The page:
WIMBLEDON, England -- When professional tennis players pass the 30-year milestone, retirement questions invariably ensue. It happened to Petra Kvitova last December as she contemplated her not-too-distant 33rd birthday.

“One day it will come, that’s clear, but I don’t plan on it now,” she said in advance of United Cup play in Australia. “As soon as it dawns on me that it needs an end, I will do it and I will not force it any further. But I haven’t reached that point yet.”

The popular Czech Republic player is the second oldest player in the Hologic WTA Tour Top 20 after Victoria Azarenka, but based on the early returns of 2023, retirement might not be a point of discussion for years to come.

Wimbledon: Scores | Draws Order of play

Kvitova, the No.9 seed, will next take on No.6 Ons Jabeur in an anticipated fourth-round match Monday against No.6 Ons Jabeur. Kvitova is ranked No.6 in the Race to the WTA Finals and has won two titles and more than $2 million this season. She won the WTA 1000 in Miami and is coming off a title run in Berlin, where she bested Donna Vekic in the final.

“I love grass,” Kvitova told the crowd at the Steffi Graf stadium. “I love you.”

Which brings us to Wimbledon, where Kvitova is a two-time champion. She and Venus Williams (five titles) are the only two current players with multiple wins here. Only Williams has a better winning percentage on grass than Kvitova and, among active players, more overall titles -- 49 to 31. Since 2000, only Serena Williams (104), Venus Williams (89), Angelique Kerber (84) and Maria Sharapova (81) have won more grass-court matches than Kvitova’s 72.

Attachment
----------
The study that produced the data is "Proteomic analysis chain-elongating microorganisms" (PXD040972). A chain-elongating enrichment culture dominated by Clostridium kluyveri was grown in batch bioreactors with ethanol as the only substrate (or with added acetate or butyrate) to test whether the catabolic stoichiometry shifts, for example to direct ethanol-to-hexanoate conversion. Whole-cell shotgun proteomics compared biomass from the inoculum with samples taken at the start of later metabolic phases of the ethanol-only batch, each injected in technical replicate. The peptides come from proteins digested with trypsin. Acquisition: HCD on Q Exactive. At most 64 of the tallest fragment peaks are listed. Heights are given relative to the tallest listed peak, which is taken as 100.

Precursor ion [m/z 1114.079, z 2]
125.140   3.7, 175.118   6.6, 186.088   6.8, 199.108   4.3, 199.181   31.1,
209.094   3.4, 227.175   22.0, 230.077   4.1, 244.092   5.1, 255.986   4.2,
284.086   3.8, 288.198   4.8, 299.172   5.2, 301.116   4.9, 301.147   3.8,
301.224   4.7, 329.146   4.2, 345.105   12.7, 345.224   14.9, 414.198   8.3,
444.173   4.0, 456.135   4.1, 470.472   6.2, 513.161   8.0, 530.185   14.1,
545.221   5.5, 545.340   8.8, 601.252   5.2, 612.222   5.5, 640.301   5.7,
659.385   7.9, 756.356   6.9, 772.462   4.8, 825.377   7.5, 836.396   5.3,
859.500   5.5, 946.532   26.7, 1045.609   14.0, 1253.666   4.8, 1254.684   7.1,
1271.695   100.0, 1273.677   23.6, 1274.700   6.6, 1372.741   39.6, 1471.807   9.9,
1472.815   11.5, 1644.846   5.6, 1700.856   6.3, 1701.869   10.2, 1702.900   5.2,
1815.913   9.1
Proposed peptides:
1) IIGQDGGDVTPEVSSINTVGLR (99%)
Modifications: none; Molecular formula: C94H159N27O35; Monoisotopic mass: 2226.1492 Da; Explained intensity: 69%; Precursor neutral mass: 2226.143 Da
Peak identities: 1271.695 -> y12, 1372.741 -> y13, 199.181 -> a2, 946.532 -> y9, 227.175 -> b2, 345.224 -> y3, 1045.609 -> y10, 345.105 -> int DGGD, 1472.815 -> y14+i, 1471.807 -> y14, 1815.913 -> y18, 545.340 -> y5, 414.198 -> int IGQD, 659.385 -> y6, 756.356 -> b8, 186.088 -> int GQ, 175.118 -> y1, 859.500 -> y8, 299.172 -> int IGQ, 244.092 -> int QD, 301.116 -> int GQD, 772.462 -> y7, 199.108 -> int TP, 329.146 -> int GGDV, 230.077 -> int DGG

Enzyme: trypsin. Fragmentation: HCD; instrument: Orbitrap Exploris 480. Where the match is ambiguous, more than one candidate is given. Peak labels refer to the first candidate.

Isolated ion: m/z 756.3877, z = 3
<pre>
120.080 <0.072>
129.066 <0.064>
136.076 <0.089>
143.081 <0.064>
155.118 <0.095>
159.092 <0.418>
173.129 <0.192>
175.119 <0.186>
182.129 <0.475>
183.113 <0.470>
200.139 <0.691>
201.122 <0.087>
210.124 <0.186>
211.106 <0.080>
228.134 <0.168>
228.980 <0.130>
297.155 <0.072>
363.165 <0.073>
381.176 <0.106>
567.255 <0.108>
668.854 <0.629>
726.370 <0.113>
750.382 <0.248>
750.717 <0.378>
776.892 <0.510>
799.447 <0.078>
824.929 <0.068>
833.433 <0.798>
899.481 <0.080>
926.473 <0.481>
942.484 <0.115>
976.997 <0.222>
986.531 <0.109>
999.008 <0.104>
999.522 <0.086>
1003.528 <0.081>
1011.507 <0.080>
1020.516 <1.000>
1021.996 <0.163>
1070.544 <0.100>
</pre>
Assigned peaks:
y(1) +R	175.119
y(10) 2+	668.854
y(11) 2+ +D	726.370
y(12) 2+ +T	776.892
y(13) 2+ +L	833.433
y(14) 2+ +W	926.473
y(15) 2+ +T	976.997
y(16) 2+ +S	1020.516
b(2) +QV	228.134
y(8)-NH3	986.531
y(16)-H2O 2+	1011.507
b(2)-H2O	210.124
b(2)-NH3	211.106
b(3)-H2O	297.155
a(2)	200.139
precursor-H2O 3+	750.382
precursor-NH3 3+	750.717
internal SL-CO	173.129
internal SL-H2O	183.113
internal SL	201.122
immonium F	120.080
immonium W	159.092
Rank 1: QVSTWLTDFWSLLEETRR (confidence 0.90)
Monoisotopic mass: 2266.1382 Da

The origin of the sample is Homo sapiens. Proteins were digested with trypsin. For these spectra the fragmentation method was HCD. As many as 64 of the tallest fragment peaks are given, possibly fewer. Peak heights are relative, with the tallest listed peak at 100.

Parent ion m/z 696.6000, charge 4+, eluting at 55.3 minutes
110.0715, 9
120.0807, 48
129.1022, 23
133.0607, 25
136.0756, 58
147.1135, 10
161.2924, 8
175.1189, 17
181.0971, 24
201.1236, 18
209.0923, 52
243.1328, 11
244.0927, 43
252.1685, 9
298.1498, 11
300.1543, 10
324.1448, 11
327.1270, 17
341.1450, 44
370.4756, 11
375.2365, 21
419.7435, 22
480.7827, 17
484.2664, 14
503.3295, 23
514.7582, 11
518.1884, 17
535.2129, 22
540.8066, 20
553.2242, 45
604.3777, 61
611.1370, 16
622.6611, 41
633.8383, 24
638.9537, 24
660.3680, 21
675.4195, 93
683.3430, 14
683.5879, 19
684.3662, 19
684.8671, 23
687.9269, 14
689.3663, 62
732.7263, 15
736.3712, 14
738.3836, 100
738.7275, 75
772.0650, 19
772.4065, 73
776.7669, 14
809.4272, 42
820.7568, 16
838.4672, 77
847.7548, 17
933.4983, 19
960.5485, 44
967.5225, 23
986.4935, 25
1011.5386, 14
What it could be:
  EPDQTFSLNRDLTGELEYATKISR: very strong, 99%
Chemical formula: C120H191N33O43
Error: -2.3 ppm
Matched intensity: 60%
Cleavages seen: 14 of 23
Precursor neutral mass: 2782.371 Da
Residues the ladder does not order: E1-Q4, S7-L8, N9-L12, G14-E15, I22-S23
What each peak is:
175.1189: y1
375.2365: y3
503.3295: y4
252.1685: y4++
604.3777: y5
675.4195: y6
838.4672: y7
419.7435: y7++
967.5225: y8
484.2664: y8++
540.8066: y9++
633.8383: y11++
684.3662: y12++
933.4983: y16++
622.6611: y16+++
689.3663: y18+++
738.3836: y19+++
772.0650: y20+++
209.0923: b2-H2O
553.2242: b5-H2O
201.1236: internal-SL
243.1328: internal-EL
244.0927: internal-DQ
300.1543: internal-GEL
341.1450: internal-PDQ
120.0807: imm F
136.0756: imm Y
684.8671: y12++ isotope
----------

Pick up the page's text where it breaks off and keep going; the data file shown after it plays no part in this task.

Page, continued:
Wimbledon: Day 6

Kvitova’s extreme proficiency at Wimbledon was first evident in 2010 when she advanced to the semifinals. And while she lost to eventual champion Serena Williams in straight sets (the first set was a tiebreak), the next year she got to the final. This time, she closed the deal, defeating Maria Sharapova 6-3, 6-4. It was the first win for a Czech player since 1998, when Jana Novotna took the title. She was in the Royal Box that day, along with compatriot Martina Navratilova, a nine-time champion.

“It’s hard to find some words,” Kvitova told BBC Sport afterward.

Three years later, it happened again. If you blinked, you might have missed it.

Kvitova was a 6-3, 6-0 winner over Eugenie Bouchard in the final, a match that required only 55 minutes. Former champions Novotna and Navratilova were both on hand again.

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“To be back here with the trophy is so special,” Kvitova said at the time. “Hopefully, it will be good for everyone in the Czech Republic to have a second trophy. It is my second title so I hope it will be a little bit easier for me to handle.”

How about a third Wimbledon title, which would tie her with Chris Evert for sixth on the all-time Open Era list?

“Every match is different,” Kvitova told reporters after her second-round win last week. “Every day is different, especially in the women’s game. Today was pretty hot and sunny. The balls were pretty nicely flying.”

Kvitova, too, is pretty nicely flying through the Wimbledon draw. After Jasmine Paolini forced her to three sets in the first round, Kvitova has locked it down, Friday sweeping past Aliaksandra Sasnovich 6-2, 6-2, and Saturday against qualifier Natalija Stevanovic, winning 6-3, 7-5.

Kvitova’s record on grass is now 74-22. Of the 128 players in this draw, only Venus Williams (98) has more victories. Because of her history here, does Kvitova feel more pressure to win at Wimbledon than at the other Grand Slams?

“I think so,” she said. “Other Grand Slams, I am more relaxed than I am here probably. Every time I’m here, I’m trying to be relaxed as well. Not easy.

“I’m trying every time. I’m still getting older and older. Still with the experience I’m still trying to find it out what I can do new, what I can’t. So far, it’s OK, so we’ll see.”